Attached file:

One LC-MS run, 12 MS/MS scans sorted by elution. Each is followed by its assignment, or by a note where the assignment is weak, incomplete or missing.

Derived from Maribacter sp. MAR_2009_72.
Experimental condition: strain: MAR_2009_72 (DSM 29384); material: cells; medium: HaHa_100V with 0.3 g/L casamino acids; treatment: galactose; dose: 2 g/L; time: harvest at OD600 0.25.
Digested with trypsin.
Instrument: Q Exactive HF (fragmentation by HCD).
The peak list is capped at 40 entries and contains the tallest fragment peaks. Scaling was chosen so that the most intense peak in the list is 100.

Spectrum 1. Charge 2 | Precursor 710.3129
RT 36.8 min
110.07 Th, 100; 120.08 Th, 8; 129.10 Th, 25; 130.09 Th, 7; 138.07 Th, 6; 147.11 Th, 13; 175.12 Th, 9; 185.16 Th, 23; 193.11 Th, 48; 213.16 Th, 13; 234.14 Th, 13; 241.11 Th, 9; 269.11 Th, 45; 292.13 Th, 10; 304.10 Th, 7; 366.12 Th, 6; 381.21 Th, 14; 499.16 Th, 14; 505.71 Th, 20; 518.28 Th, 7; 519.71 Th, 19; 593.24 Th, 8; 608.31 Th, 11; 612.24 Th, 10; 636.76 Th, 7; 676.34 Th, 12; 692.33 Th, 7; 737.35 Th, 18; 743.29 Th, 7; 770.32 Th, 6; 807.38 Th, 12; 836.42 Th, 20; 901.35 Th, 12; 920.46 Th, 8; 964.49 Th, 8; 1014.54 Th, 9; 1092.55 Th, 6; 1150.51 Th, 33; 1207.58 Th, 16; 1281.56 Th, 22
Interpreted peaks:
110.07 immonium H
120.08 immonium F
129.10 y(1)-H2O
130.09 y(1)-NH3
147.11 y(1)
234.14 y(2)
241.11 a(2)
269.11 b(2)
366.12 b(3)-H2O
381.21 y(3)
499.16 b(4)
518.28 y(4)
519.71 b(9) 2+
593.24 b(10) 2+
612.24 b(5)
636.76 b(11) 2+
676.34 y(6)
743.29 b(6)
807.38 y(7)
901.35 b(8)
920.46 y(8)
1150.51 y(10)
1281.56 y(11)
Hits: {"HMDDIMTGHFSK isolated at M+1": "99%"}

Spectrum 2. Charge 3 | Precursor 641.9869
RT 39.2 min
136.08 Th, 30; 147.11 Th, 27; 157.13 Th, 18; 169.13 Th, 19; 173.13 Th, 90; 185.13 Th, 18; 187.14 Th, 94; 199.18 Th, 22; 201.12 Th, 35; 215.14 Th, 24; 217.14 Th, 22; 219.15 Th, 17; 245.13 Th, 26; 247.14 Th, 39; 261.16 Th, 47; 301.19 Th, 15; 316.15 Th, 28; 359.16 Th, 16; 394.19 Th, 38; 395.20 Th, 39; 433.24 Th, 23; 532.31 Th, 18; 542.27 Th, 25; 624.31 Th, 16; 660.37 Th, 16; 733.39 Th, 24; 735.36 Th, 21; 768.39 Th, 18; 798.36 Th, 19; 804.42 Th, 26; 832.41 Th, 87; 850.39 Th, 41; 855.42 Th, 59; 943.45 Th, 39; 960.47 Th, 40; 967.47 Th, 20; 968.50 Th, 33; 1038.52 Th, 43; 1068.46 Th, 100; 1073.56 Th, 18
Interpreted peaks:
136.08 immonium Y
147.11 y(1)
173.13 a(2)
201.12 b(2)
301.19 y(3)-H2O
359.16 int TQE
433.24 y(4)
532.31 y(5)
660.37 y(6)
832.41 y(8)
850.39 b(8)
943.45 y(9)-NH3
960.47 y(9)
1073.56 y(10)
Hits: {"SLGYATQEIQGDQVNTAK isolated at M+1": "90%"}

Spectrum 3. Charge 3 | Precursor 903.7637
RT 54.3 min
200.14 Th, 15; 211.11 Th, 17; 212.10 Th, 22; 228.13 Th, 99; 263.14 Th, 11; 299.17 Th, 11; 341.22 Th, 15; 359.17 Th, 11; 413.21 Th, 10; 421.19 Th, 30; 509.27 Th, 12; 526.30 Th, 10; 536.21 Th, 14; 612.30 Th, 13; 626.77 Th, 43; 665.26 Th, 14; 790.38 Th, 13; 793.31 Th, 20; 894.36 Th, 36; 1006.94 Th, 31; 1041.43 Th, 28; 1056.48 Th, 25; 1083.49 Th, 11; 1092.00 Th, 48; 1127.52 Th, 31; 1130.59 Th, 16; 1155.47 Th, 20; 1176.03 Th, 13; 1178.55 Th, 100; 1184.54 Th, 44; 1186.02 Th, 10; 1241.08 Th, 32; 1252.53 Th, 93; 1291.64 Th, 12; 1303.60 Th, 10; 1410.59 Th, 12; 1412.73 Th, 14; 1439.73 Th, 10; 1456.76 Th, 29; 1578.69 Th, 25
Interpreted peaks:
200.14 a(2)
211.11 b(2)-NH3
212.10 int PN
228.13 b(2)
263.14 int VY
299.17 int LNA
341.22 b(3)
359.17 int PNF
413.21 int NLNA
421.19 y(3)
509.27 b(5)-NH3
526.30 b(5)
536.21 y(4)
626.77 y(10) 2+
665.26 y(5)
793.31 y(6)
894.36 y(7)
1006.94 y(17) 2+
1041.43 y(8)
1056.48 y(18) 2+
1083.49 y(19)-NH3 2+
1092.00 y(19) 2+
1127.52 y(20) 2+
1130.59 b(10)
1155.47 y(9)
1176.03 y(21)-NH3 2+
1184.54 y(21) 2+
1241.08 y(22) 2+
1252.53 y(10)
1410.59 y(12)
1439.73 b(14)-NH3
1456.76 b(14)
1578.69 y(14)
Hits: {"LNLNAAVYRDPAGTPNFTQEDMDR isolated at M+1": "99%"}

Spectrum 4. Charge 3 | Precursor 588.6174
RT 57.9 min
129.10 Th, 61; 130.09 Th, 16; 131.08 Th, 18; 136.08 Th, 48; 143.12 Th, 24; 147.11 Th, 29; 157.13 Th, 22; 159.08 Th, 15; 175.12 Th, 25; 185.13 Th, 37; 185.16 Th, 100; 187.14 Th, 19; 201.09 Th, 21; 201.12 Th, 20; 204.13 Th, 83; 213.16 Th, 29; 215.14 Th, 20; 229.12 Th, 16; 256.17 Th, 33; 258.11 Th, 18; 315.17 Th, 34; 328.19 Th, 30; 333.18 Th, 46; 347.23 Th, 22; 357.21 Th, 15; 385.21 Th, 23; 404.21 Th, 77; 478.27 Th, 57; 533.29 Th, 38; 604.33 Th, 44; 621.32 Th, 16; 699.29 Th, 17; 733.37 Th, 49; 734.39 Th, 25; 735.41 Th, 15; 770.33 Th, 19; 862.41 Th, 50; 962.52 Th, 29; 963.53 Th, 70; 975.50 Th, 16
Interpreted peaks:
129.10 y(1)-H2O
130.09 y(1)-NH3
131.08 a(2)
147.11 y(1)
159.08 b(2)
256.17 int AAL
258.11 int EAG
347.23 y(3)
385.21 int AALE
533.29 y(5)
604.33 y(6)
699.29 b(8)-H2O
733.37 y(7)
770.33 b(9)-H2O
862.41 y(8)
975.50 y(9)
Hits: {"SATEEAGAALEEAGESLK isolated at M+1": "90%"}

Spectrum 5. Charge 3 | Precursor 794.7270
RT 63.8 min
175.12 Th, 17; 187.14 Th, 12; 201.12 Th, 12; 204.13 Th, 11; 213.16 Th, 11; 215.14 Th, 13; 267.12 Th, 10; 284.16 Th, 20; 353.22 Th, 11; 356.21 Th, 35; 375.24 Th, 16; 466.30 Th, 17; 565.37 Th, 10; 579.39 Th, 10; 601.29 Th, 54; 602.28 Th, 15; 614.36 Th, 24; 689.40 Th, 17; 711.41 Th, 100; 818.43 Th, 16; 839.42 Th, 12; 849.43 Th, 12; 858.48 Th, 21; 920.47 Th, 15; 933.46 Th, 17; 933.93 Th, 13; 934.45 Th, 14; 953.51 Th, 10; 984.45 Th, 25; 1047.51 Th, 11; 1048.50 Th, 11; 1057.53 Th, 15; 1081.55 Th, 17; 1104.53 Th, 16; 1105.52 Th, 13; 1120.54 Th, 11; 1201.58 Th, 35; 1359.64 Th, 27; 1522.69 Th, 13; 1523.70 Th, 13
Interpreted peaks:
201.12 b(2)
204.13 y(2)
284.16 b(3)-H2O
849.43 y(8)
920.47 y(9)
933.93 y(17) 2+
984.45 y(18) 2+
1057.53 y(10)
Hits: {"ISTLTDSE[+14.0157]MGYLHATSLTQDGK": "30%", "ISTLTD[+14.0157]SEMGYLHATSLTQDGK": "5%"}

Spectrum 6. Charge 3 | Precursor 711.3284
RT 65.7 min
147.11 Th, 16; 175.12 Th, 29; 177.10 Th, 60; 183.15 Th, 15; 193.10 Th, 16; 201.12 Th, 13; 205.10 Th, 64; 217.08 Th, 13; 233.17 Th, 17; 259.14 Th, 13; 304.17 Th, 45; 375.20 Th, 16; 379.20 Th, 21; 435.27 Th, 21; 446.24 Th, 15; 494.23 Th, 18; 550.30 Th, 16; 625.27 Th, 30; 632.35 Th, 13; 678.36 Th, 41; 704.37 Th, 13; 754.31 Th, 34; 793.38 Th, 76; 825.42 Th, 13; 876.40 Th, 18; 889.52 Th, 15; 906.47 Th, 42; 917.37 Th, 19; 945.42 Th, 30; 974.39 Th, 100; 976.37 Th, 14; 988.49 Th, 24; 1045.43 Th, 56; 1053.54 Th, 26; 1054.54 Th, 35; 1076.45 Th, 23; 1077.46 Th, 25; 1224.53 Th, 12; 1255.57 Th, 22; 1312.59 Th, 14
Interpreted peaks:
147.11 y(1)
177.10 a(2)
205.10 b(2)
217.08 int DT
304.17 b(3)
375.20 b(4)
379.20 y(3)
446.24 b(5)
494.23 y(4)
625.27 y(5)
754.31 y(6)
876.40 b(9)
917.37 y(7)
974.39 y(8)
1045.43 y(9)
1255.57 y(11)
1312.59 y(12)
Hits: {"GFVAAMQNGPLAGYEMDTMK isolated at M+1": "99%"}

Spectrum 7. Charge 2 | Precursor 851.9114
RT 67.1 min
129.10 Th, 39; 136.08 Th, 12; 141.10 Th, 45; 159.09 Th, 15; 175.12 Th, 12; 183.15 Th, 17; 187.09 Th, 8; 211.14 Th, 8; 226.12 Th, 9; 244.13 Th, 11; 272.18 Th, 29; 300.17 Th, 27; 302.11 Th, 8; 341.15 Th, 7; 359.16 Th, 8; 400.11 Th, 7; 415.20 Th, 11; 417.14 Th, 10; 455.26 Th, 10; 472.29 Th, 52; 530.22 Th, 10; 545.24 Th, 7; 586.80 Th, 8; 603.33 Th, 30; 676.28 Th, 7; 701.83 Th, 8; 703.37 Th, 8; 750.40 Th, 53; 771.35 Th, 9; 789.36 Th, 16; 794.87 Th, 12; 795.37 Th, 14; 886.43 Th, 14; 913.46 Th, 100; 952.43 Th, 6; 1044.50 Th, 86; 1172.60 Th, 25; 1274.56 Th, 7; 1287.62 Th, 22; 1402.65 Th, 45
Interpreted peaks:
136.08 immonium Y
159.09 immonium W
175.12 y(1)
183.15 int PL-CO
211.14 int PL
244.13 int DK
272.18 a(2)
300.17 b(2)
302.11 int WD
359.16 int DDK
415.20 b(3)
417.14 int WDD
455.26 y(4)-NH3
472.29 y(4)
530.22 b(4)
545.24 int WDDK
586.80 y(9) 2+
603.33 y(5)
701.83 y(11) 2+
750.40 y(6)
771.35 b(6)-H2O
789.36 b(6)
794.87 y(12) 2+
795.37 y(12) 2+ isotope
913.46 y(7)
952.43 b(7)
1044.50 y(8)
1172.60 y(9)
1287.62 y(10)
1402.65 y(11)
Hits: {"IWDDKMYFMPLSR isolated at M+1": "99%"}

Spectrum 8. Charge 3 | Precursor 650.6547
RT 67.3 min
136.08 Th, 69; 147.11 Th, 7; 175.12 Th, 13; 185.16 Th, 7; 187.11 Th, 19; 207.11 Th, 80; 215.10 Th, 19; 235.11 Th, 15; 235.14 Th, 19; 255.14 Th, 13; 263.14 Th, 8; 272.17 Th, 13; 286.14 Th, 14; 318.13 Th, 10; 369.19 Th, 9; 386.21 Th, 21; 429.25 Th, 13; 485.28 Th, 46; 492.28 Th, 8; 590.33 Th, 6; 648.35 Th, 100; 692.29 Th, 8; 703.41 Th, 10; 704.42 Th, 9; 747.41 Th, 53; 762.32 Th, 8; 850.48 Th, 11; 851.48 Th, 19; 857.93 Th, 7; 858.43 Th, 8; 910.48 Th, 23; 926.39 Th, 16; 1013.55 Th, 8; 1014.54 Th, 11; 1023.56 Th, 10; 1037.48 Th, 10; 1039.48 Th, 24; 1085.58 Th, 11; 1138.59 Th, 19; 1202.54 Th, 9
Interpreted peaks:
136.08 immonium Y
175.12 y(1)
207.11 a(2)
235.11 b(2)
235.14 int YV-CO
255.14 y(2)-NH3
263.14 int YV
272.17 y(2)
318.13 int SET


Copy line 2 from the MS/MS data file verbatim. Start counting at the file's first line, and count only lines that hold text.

Derived from Maribacter sp. MAR_2009_72.